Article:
But what is even more intriguing about Noor’s sculptures is her return to previous work and the story behind it. If Noor’s cobweb lacked a part, was at loose ends, like the house before Tom and her second return, her object spins off of her show Loose Ends. While the previous show was about displacement and anxiety of the female body and its perceptions, the globular resin cover that was like an enlarged petri dish examining remains that most people avert their eyes from, loose and fallen out hair from everyday life, the globular resin turns into lighting fixtures, wrapped up in copper-wrapped holding. What this chandelier like sculpture gives off in its gothic feel is not its lit elegance filling a room with light. What it does give off is gloominess, the absence that will only alight upon histories hidden by even more dust. The ghabra, or dust of the home, cannot be the provenance of a spider web’s clean capture but a statement that the domicile of hearth and home has become defined by an absence to be witnessed. Elegance and finery have been absented for quite sometime. That witness cannot be repeated, cannot be left unacknowledged and turned to other more luminescent fruits of sleep. It must bear out its statement in singularity.
A building enfolded in a becoming city: Beirut’s modernity and Beit El-Boustani
Tom’s work and social advocacy can never be described as a fruit of sleep but rather an acknowledgment of transformation, in many instances its horror and remembering what had been under nostalgia’s painful un-returnable gaze. In this show the story of modernity is told in landscapes, painted against a postcards marketability. A seaside of Beirut may seem to evoke a pristine untouched luxurious ideality, a Beirut that today’s onlookers have only been witness to second hand. Today, that seaside is and has been mostly erased due to globalisation and neoliberal ecocide, a terrain of dump trucks and plumes of smoke fill it up in rapid succession of erasures since the end of Beirut’s last civil war.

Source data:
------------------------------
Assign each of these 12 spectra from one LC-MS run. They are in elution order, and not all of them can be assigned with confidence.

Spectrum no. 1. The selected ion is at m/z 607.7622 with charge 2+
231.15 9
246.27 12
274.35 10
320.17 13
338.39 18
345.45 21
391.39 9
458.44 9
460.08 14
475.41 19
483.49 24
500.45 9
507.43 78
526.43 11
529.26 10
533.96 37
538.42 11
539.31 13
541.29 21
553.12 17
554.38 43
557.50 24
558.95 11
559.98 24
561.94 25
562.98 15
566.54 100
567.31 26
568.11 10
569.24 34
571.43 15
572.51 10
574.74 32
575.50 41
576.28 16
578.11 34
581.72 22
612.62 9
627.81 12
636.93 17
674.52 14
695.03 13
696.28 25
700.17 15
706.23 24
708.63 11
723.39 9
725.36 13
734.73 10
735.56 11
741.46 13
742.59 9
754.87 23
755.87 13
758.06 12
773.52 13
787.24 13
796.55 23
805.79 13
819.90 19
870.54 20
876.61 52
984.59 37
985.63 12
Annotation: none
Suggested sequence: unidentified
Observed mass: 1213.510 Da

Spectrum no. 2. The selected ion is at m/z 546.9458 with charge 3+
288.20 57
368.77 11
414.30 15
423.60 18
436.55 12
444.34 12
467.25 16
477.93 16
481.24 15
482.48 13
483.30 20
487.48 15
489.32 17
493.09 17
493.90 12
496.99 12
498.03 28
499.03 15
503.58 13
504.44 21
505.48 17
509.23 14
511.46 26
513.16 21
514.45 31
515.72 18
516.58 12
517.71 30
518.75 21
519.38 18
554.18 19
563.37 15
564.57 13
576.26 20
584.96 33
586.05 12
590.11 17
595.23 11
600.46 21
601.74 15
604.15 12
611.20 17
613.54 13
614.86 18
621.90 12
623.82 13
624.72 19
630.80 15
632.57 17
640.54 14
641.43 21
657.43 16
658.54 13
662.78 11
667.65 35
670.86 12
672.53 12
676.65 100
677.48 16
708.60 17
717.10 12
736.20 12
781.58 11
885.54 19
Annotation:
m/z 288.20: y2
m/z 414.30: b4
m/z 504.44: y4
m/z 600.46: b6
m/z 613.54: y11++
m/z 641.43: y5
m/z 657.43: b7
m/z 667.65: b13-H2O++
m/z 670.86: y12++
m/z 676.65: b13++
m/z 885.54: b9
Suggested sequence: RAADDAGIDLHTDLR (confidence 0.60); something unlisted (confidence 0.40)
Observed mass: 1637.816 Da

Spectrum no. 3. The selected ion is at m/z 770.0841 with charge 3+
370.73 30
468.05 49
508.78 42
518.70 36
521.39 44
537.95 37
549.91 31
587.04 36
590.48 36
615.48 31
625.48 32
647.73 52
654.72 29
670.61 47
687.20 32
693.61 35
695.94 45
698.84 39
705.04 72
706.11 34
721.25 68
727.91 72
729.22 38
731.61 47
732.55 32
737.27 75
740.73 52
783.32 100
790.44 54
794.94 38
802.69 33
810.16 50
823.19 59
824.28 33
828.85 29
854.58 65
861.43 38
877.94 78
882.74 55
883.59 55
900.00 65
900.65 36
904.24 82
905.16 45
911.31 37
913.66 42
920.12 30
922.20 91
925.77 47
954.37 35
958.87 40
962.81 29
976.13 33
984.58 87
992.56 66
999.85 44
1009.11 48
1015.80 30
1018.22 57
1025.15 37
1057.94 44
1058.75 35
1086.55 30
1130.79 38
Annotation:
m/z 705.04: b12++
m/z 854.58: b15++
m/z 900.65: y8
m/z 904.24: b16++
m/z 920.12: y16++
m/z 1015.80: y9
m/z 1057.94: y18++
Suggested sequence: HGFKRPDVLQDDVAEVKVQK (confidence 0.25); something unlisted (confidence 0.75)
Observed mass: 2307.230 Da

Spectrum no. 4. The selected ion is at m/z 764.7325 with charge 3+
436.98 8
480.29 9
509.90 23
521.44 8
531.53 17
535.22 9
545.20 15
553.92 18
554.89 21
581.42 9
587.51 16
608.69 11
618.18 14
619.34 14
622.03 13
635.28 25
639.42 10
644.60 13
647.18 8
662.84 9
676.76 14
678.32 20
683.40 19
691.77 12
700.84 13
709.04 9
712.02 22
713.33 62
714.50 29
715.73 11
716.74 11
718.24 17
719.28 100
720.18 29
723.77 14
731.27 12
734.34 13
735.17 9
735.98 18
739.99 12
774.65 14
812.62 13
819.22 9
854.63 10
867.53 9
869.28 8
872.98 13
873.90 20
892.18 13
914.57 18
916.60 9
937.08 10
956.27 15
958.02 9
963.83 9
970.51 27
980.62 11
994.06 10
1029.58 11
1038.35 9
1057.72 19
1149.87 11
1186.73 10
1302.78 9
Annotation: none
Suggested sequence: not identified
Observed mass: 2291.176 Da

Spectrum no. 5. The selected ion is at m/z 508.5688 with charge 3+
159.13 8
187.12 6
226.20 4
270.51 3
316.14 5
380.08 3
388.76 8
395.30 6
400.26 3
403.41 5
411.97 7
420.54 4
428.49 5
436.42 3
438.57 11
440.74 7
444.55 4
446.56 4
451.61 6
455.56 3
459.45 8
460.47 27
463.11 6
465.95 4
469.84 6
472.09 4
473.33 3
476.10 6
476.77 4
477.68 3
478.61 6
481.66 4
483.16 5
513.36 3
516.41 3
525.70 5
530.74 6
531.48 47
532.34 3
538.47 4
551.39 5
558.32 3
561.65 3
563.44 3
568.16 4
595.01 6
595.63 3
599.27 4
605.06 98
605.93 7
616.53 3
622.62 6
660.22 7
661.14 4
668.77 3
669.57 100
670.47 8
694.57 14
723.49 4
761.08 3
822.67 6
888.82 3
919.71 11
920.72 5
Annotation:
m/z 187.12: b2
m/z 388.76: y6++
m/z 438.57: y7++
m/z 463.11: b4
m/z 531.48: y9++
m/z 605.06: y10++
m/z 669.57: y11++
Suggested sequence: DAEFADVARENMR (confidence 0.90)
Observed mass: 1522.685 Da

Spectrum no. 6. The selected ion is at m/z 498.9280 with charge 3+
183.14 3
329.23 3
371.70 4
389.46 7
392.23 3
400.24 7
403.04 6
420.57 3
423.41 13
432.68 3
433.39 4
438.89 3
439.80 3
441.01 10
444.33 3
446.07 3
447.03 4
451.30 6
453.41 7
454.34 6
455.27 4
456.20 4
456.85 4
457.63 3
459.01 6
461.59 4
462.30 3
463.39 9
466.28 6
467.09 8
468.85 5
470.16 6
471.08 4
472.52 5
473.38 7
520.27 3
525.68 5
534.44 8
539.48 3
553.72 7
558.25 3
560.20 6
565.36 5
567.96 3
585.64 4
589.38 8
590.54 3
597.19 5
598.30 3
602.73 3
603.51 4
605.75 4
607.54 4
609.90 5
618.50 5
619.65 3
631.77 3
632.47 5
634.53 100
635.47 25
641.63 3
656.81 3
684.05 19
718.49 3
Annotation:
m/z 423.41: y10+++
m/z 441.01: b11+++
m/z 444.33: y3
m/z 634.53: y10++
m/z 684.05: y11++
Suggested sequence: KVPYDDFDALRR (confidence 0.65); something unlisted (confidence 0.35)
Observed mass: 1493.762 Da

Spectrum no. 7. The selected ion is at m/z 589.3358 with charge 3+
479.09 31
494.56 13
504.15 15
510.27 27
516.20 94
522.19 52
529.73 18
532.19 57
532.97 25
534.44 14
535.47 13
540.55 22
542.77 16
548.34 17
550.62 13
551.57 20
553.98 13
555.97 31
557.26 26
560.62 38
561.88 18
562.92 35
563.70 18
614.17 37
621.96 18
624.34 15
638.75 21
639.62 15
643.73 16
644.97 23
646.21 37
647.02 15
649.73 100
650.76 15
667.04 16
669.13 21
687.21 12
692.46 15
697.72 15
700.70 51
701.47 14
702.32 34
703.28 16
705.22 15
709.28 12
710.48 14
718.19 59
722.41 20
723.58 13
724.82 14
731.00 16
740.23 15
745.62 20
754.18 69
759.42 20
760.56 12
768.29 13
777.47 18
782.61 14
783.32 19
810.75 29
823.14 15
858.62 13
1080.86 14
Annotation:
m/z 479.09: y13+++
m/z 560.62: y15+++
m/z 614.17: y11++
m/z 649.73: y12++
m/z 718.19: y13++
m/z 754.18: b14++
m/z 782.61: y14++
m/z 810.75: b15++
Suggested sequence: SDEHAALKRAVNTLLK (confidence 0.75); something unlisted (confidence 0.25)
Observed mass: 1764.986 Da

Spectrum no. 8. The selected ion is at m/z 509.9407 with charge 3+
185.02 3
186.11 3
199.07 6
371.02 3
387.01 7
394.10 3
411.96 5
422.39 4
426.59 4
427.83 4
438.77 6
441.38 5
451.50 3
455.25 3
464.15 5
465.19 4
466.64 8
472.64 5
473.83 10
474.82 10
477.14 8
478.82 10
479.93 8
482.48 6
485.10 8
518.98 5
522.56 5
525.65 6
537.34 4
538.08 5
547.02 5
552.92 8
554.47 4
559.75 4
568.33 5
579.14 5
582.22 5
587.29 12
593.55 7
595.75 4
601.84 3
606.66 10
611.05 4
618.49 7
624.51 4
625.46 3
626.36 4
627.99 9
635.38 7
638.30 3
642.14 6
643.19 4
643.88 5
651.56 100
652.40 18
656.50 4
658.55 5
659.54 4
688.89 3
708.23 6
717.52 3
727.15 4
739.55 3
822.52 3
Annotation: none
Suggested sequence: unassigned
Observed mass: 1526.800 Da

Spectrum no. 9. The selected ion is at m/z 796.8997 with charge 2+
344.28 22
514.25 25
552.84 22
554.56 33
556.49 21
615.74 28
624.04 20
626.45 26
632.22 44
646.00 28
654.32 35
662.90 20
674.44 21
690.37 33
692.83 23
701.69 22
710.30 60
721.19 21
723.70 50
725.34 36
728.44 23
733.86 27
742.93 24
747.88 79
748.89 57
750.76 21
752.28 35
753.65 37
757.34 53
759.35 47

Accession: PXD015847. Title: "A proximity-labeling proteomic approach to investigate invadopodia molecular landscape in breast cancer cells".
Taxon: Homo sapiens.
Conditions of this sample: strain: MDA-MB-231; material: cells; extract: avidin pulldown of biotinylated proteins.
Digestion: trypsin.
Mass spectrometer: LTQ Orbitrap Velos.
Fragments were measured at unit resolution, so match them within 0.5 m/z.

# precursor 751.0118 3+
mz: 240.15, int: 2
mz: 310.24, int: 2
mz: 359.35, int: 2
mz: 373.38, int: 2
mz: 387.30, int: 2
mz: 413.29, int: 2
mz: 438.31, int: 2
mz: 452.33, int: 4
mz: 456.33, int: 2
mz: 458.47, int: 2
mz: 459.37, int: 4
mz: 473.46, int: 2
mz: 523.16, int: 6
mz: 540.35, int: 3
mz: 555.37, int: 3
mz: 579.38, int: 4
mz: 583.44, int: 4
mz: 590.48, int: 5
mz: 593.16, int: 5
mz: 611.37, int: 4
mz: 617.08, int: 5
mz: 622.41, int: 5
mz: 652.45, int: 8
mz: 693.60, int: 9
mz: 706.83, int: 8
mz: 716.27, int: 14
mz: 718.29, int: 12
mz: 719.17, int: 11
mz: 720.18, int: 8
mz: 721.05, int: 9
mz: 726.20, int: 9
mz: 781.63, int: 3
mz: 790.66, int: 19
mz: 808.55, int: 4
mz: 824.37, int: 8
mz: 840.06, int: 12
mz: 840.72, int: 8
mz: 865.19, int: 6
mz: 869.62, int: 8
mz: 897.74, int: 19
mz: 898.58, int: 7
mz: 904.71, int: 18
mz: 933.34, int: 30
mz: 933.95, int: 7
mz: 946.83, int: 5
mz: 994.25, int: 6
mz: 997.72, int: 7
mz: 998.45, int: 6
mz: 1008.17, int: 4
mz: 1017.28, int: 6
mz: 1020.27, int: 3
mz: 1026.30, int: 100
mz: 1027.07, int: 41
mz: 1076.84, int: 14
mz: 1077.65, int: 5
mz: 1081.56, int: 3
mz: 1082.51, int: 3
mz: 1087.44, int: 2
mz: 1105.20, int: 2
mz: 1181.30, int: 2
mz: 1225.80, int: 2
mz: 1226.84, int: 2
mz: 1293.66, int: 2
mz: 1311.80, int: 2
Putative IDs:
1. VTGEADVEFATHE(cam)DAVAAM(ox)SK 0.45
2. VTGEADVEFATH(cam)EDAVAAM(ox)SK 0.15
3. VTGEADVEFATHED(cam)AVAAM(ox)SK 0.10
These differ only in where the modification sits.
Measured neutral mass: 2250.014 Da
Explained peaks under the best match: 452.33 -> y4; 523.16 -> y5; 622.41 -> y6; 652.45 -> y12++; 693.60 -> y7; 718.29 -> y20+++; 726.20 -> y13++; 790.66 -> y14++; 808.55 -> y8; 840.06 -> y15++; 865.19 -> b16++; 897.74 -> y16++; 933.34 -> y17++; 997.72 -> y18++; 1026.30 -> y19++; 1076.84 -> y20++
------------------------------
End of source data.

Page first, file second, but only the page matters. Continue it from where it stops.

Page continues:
But Tom’s vehicular transport in this show is not Beirut’s Civil War, or at least not mainly. The train is both the evocation of modernity’s travel over borders now largely sealed off to most people dwelling in Beirut. The desire of Fairouz’s music videos that transport its listeners between Palestine and Lebanon cannot be experienced except in ecstatic traverse. The same can be said for many travellers, who have become precarious dwellers since national lines were drawn across the face of the ArabWorld. Indeed, centres cannot hold, ceremonies of innocence have passed by, and the falcon can no longer be brought to bear witness to its call, the ever-widening gyre to play off of Yeats’ “Second Coming” is witness to an anarchy loosed upon the world. But that anarchy did not begin under our parents’ eyes but well before. If the train can transport an upper and middle class across distances,it, as George Eliot’s novel Middle March (1871-72) attests, signals a transformation into an industrial greyness now dancing with ever more green house gasses. Our concrete jungle has been in coming for sometime. While Beirut’s art scene has been witness to the hazards of industrialism in the Gemmayze area over the past month and a half, the Beirut Arts Club becomes a temporary home to Beirut’s industrialised and globalised history. While Beit El Boustani is home to orchards, the street is a site of train lines passing, passing by in flames, and a busy industriousness below. Only when passing through the mansion and its history can a visitor imagine a home to orchards. But if a busy industriousness once stood in somewhat busy splendour, that history is being threatened by monstrous erections that swallow up red tiled roofs, beautiful old world charm is being singled out and targeted for forgetfulness, a story that has been put to rest by the mansion’s new residents.